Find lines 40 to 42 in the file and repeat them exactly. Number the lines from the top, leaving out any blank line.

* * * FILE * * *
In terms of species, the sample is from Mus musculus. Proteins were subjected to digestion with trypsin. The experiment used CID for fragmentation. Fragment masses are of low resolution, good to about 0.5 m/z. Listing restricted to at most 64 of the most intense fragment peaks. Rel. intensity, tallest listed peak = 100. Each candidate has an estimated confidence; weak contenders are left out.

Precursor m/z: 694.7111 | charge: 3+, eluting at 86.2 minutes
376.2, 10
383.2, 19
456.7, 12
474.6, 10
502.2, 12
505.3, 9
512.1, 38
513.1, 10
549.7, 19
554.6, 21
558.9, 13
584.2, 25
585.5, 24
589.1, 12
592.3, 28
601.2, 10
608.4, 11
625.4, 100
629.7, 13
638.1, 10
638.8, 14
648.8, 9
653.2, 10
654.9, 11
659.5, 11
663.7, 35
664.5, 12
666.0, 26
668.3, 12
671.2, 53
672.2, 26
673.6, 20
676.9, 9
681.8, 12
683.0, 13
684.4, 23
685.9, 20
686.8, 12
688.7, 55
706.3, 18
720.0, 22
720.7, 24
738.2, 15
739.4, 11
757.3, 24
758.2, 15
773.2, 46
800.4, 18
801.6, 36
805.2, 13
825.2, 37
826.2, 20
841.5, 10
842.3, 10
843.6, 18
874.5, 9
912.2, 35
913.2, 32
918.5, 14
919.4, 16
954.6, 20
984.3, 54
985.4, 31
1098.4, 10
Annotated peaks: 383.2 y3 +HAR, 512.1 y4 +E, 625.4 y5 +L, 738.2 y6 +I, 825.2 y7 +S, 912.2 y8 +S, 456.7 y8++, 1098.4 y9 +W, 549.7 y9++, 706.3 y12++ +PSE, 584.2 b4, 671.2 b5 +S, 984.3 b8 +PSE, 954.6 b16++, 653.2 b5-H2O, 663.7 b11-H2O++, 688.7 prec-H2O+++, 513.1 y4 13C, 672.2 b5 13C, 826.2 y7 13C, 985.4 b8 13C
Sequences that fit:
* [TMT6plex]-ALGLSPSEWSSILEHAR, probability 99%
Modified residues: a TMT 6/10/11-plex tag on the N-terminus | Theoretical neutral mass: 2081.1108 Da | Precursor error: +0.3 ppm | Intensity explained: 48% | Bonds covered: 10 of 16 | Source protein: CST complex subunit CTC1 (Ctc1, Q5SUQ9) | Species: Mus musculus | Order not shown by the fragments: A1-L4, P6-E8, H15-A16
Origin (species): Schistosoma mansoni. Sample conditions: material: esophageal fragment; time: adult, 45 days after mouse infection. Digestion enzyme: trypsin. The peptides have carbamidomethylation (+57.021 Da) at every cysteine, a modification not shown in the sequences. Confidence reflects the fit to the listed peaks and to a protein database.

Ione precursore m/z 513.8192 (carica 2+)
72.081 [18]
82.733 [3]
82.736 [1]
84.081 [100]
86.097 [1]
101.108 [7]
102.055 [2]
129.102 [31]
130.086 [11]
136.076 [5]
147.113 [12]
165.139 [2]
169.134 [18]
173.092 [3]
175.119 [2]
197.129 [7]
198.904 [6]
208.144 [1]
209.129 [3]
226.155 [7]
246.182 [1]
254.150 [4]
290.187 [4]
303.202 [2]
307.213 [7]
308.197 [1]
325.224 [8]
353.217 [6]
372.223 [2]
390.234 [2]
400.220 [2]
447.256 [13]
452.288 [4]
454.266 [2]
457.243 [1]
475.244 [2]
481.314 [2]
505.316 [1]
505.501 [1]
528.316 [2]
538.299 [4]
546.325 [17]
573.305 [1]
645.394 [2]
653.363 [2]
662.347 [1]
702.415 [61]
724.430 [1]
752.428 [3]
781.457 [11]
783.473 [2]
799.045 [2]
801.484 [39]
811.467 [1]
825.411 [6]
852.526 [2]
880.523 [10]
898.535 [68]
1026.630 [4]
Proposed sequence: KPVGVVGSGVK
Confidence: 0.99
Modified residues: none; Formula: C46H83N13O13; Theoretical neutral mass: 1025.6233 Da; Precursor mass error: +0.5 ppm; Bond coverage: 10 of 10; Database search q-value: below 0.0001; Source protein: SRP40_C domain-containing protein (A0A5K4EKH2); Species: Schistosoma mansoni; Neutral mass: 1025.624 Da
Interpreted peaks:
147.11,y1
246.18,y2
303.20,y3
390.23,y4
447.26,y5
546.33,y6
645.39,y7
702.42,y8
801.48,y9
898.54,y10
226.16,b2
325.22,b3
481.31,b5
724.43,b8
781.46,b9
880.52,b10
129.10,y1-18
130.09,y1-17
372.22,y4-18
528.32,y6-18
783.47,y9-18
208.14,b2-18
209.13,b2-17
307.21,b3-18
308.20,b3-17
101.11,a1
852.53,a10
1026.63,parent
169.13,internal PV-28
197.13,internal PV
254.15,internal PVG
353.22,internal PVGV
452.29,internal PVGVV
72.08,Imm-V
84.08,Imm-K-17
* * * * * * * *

686.8, 12
688.7, 55
706.3, 18